Preparing Your Home for a Flood

Preparing your home for overland flooding during heavy rains and the spring thaw is an important precaution, since this is a serious issue that can occur anywhere in Canada.

Overland flooding – where water flows overland and seeps into buildings through windows, doors and cracks – is one of the most frequent and costly natural hazards in Canada. Floods have affected hundreds of thousands of Canadians and cause millions of dollars in damages each year.

If you’re having a home inspected before you buy it or as part of your ongoing maintenance plan, our inspectors will be able to help guide you on how the property may fair during extreme weather conditions and provide suggestions so you’re better prepared should flooding occur.

There are several steps you can take to help ensure your home is ready for high waters, including:

  • Using water-resistant building materials for renovations below ground level
  • Putting weather protection sealant around basement windows and the base of ground-level doors 
  • Installing flood shields or barriers for basement windows and doors. The tops of the shields should extend above ground level. Raise large appliances, furnaces, hot water heaters and electrical panels up on wood or cement blocks above the potential water level. (If an item can’t be raised, consider anchoring it and protecting it with a floodwall or shield)
  • Anchoring fuel tanks to the floor. In a flood, a fuel tank can tip over or float, causing fuel to leak and potentially catch fire. Make sure vents and fill-line openings are above flood levels. (If you use propane, contact the propane company before making any changes)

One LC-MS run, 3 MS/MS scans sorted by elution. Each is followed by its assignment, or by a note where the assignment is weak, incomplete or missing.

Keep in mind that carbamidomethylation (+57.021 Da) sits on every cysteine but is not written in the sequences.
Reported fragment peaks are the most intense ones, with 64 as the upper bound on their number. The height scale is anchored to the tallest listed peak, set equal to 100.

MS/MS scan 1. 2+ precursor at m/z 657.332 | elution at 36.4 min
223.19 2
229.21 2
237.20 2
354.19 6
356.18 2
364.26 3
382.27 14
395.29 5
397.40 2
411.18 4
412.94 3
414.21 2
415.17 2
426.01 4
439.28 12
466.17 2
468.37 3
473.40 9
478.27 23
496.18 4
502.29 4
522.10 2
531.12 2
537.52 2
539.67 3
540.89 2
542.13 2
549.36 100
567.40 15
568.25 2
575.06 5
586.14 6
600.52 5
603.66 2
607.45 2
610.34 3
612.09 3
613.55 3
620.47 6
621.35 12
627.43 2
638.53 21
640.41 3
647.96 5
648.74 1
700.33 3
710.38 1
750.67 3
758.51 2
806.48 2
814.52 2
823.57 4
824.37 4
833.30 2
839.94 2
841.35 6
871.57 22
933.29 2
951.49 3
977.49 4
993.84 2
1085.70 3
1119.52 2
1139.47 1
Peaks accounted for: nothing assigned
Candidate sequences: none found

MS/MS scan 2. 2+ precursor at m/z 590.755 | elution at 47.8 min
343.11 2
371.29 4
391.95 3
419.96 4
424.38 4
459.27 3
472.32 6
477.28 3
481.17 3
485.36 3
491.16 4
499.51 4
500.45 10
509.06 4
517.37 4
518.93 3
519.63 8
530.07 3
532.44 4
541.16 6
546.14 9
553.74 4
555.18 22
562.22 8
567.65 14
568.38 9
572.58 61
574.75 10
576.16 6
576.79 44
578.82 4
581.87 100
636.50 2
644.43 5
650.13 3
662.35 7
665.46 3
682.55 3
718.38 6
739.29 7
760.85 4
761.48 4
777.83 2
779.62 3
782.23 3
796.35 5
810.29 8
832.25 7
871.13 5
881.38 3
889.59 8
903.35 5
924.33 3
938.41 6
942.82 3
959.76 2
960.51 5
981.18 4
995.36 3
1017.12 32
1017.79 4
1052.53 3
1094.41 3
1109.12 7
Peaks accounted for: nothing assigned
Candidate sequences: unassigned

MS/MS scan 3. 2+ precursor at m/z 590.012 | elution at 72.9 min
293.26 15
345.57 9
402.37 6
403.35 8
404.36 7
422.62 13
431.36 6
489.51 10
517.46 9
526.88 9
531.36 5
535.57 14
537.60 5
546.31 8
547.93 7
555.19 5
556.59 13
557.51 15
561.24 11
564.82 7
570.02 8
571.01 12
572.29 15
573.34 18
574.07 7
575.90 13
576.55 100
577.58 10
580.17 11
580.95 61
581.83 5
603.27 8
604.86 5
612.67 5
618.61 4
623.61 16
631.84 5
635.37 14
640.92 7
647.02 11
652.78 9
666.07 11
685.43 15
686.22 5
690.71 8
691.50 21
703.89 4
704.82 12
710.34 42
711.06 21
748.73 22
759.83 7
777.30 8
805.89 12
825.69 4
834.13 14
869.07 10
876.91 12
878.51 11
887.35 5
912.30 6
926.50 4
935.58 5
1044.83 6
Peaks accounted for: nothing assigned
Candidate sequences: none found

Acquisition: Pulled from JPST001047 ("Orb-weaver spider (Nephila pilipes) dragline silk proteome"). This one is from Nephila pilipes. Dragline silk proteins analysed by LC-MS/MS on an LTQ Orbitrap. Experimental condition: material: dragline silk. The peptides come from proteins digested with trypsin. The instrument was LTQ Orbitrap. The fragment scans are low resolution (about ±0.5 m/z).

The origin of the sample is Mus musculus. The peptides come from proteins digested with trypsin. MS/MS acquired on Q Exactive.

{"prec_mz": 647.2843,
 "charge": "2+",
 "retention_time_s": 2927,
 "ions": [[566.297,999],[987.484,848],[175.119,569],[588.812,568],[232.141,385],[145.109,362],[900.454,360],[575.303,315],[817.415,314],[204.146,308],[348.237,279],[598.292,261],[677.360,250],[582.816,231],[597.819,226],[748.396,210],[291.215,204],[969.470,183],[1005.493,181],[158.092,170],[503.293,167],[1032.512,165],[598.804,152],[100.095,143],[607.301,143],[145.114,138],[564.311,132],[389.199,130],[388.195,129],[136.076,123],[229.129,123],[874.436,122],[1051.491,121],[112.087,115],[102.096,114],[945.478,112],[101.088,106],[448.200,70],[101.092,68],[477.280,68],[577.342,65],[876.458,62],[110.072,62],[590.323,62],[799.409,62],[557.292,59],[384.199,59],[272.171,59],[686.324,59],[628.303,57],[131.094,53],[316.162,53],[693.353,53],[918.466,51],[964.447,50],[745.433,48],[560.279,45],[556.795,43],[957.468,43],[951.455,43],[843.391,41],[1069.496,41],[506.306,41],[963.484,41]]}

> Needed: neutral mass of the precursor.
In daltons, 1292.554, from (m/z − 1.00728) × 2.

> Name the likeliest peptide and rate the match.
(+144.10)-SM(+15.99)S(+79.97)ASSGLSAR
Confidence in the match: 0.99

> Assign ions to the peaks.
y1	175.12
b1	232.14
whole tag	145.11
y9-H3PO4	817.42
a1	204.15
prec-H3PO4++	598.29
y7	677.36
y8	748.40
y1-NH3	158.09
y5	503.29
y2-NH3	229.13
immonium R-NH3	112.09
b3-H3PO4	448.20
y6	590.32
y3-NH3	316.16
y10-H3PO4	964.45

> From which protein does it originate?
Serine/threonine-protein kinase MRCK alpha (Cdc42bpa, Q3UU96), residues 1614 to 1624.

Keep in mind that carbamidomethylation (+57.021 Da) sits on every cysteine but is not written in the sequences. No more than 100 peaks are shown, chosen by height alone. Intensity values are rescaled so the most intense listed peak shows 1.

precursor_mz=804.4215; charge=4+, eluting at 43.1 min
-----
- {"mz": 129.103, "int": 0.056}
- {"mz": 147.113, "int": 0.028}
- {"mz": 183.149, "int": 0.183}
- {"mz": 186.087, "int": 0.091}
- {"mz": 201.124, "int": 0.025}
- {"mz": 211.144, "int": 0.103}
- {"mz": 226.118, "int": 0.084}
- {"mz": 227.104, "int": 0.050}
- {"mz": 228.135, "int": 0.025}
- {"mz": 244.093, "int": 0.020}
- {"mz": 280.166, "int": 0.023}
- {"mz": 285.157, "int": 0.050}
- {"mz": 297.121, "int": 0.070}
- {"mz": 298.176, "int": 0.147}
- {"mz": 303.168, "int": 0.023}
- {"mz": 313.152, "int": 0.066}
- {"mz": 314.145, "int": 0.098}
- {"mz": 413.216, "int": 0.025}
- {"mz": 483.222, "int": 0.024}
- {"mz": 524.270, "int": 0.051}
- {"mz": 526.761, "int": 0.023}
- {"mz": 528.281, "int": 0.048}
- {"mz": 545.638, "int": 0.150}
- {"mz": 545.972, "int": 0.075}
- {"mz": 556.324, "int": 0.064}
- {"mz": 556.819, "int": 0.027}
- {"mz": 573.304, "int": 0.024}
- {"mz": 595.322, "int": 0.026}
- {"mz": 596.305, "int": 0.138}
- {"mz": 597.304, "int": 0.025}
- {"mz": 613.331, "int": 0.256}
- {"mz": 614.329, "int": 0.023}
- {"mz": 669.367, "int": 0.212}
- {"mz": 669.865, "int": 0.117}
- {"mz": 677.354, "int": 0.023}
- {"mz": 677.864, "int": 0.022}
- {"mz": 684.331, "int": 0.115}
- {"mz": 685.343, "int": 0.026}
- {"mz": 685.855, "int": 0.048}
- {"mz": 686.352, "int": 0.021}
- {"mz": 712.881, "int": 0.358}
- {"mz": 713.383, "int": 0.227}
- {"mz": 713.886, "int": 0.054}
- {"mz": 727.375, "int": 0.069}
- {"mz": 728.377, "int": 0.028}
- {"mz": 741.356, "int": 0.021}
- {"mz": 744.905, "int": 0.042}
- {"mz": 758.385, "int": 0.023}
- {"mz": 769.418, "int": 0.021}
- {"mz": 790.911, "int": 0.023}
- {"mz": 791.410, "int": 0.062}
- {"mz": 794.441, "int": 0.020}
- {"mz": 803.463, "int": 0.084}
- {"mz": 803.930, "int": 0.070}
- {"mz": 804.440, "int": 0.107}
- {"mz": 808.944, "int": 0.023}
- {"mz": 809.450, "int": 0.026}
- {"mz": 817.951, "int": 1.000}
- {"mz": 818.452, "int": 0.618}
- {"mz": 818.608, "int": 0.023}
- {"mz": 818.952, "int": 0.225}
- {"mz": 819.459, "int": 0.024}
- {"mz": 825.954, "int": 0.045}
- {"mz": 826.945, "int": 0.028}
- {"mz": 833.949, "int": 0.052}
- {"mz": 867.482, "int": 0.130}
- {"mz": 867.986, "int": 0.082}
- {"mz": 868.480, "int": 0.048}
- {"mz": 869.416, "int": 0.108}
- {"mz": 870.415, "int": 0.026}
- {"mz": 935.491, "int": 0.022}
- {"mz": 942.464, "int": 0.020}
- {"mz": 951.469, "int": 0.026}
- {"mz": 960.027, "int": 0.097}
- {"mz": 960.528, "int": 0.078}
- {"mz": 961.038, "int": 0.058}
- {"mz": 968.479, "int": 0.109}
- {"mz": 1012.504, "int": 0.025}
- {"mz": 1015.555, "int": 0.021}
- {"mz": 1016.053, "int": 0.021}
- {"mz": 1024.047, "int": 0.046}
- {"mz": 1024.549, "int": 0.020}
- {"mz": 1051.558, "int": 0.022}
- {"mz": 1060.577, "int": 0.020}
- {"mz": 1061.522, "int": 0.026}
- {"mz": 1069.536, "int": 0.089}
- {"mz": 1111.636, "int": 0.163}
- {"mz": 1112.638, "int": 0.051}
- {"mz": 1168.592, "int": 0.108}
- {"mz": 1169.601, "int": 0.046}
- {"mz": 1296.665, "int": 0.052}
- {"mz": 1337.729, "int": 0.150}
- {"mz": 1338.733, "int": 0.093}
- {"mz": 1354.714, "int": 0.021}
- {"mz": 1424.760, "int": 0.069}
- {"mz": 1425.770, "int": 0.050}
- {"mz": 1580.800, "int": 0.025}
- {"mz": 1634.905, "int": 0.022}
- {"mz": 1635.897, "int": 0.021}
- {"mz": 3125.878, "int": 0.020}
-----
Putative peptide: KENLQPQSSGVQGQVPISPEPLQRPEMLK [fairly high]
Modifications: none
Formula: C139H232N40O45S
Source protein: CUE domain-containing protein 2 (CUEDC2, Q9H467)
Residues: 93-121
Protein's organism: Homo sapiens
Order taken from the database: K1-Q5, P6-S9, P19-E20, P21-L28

• If a flood warning is in effect, shut off electricity to areas that are at risk of flooding
  • Moving furniture, valuables and electronics to the safest place in your property that is least likely to be affected by flooding
  • Making sure that your lot is properly graded. If possible, build up the ground around your property so that water can drain away from basement walls
  • Extending downspouts at least 2 m (6’) from your basement wall. Water should drain away from yours and neighbouring properties
  • Checking that your roof and eaves are draining properly in heavy rains
  • Ensuring sidewalks, patios, decks and driveways haven’t settled over time and are causing water to drain toward your property. Clear snow away from the building’s foundation. If the ground is sloped one inch per foot near the building, moving snow just three to five feet from the building will reduce problems
  • Using a rain barrel to catch water runoff
  • Planting a “rain garden” by using landscaping as a way to catch and disperse water in the soil near your property. Use native plants and vegetation that will resist soil erosion


The Government of Canada has a great resource to help ensure you’re prepared for a large variety of potential emergency situations:


Find an Inspector near you: